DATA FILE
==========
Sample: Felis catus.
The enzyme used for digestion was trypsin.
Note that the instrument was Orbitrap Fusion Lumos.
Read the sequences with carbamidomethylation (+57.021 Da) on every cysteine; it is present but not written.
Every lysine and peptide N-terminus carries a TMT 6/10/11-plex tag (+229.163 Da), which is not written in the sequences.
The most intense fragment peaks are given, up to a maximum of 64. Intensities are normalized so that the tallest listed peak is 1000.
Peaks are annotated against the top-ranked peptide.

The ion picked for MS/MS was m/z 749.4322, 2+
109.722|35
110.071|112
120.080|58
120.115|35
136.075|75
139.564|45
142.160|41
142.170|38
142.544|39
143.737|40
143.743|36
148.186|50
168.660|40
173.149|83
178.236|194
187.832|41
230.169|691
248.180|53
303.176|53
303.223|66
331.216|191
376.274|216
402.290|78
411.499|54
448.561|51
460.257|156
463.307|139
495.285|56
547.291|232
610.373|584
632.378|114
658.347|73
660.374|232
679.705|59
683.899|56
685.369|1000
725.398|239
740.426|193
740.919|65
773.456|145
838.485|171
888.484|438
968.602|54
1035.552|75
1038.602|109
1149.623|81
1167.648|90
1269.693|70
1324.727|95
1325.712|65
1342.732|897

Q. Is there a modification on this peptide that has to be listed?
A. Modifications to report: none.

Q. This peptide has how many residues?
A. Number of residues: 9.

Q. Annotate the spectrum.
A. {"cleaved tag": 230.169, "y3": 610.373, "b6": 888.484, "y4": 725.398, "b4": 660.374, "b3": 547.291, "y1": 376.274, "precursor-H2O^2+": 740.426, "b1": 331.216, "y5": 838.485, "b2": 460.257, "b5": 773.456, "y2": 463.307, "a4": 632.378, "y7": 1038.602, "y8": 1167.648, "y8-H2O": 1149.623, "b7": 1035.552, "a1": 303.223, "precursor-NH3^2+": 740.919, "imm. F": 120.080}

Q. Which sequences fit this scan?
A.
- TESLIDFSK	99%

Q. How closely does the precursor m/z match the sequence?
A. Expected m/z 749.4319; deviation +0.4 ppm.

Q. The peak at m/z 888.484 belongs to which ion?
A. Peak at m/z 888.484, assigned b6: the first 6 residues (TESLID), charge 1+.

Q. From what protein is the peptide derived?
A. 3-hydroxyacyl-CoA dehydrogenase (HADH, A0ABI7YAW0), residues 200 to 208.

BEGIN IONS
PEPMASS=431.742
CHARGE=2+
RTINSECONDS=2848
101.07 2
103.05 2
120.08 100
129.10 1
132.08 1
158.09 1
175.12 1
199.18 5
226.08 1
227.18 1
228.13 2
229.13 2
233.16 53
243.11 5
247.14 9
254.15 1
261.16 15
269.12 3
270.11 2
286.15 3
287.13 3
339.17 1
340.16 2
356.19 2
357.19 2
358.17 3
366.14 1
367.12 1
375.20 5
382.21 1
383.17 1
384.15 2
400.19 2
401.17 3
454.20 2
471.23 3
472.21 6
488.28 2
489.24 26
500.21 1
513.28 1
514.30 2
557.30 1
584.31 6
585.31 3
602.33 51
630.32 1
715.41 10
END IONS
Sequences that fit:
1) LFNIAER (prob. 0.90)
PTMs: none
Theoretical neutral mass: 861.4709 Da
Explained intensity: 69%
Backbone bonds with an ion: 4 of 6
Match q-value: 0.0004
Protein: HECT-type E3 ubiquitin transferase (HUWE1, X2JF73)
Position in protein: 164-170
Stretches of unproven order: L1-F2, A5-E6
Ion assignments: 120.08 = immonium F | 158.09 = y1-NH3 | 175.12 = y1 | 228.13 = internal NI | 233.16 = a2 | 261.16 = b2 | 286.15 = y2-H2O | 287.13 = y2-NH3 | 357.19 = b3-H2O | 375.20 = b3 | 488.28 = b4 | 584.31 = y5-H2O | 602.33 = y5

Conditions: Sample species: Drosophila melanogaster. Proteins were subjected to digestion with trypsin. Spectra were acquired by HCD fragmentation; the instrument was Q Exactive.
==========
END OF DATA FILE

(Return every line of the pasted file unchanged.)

Sample: Felis catus.
The enzyme used for digestion was trypsin.
Note that the instrument was Orbitrap Fusion Lumos.
Read the sequences with carbamidomethylation (+57.021 Da) on every cysteine; it is present but not written.
Every lysine and peptide N-terminus carries a TMT 6/10/11-plex tag (+229.163 Da), which is not written in the sequences.
The most intense fragment peaks are given, up to a maximum of 64. Intensities are normalized so that the tallest listed peak is 1000.
Peaks are annotated against the top-ranked peptide.

The ion picked for MS/MS was m/z 749.4322, 2+
109.722|35
110.071|112
120.080|58
120.115|35
136.075|75
139.564|45
142.160|41
142.170|38
142.544|39
143.737|40
143.743|36
148.186|50
168.660|40
173.149|83
178.236|194
187.832|41
230.169|691
248.180|53
303.176|53
303.223|66
331.216|191
376.274|216
402.290|78
411.499|54
448.561|51
460.257|156
463.307|139
495.285|56
547.291|232
610.373|584
632.378|114
658.347|73
660.374|232
679.705|59
683.899|56
685.369|1000
725.398|239
740.426|193
740.919|65
773.456|145
838.485|171
888.484|438
968.602|54
1035.552|75
1038.602|109
1149.623|81
1167.648|90
1269.693|70
1324.727|95
1325.712|65
1342.732|897

Q. Is there a modification on this peptide that has to be listed?
A. Modifications to report: none.

Q. This peptide has how many residues?
A. Number of residues: 9.

Q. Annotate the spectrum.
A. {"cleaved tag": 230.169, "y3": 610.373, "b6": 888.484, "y4": 725.398, "b4": 660.374, "b3": 547.291, "y1": 376.274, "precursor-H2O^2+": 740.426, "b1": 331.216, "y5": 838.485, "b2": 460.257, "b5": 773.456, "y2": 463.307, "a4": 632.378, "y7": 1038.602, "y8": 1167.648, "y8-H2O": 1149.623, "b7": 1035.552, "a1": 303.223, "precursor-NH3^2+": 740.919, "imm. F": 120.080}

Q. Which sequences fit this scan?
A.
- TESLIDFSK	99%

Q. How closely does the precursor m/z match the sequence?
A. Expected m/z 749.4319; deviation +0.4 ppm.

Q. The peak at m/z 888.484 belongs to which ion?
A. Peak at m/z 888.484, assigned b6: the first 6 residues (TESLID), charge 1+.

Q. From what protein is the peptide derived?
A. 3-hydroxyacyl-CoA dehydrogenase (HADH, A0ABI7YAW0), residues 200 to 208.

BEGIN IONS
PEPMASS=431.742
CHARGE=2+
RTINSECONDS=2848
101.07 2
103.05 2
120.08 100
129.10 1
132.08 1
158.09 1
175.12 1
199.18 5
226.08 1
227.18 1
228.13 2
229.13 2
233.16 53
243.11 5
247.14 9
254.15 1
261.16 15
269.12 3
270.11 2
286.15 3
287.13 3
339.17 1
340.16 2
356.19 2
357.19 2
358.17 3
366.14 1
367.12 1
375.20 5
382.21 1
383.17 1
384.15 2
400.19 2
401.17 3
454.20 2
471.23 3
472.21 6
488.28 2
489.24 26
500.21 1
513.28 1
514.30 2
557.30 1
584.31 6
585.31 3
602.33 51
630.32 1
715.41 10
END IONS
Sequences that fit:
1) LFNIAER (prob. 0.90)
PTMs: none
Theoretical neutral mass: 861.4709 Da
Explained intensity: 69%
Backbone bonds with an ion: 4 of 6
Match q-value: 0.0004
Protein: HECT-type E3 ubiquitin transferase (HUWE1, X2JF73)
Position in protein: 164-170
Stretches of unproven order: L1-F2, A5-E6
Ion assignments: 120.08 = immonium F | 158.09 = y1-NH3 | 175.12 = y1 | 228.13 = internal NI | 233.16 = a2 | 261.16 = b2 | 286.15 = y2-H2O | 287.13 = y2-NH3 | 357.19 = b3-H2O | 375.20 = b3 | 488.28 = b4 | 584.31 = y5-H2O | 602.33 = y5

Conditions: Sample species: Drosophila melanogaster. Proteins were subjected to digestion with trypsin. Spectra were acquired by HCD fragmentation; the instrument was Q Exactive.